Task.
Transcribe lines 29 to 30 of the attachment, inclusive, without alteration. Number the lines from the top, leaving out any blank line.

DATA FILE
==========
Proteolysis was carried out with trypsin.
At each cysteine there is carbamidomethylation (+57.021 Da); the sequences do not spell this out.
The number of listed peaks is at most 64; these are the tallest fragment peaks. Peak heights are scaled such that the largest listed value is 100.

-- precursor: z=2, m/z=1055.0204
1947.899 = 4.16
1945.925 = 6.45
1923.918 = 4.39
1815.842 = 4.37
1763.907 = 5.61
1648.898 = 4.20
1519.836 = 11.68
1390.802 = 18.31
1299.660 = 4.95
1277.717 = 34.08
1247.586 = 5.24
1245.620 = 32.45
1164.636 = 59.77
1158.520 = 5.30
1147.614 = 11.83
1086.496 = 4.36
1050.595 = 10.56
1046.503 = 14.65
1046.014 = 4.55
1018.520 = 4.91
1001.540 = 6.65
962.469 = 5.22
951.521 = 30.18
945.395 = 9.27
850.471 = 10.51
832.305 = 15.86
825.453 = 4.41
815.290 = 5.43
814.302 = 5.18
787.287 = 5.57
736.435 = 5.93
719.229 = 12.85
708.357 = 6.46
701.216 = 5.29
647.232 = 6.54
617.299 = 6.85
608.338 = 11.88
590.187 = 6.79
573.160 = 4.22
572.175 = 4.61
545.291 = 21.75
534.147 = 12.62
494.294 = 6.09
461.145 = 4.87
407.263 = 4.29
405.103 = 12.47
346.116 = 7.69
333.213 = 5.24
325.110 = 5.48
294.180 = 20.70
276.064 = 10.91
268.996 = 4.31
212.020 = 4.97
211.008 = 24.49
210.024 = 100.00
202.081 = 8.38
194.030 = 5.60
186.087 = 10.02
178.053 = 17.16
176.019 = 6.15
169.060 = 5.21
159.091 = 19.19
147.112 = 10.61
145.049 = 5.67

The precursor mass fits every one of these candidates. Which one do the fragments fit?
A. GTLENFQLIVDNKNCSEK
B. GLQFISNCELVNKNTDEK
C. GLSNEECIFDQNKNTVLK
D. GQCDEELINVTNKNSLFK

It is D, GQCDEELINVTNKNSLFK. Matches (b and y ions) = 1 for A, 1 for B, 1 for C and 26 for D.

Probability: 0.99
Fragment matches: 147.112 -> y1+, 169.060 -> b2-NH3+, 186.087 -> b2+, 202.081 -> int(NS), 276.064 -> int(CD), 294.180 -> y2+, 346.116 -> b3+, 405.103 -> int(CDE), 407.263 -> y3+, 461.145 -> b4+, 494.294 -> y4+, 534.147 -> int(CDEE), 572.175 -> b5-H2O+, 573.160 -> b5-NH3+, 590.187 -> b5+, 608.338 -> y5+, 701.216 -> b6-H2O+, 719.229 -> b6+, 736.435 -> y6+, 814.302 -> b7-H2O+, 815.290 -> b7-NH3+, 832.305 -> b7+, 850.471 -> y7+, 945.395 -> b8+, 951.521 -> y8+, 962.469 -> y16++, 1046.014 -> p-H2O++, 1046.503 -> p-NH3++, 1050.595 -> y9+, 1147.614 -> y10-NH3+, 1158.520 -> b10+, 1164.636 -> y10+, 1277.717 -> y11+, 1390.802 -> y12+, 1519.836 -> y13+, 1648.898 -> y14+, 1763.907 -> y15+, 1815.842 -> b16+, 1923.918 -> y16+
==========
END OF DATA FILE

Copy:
850.471 = 10.51
832.305 = 15.86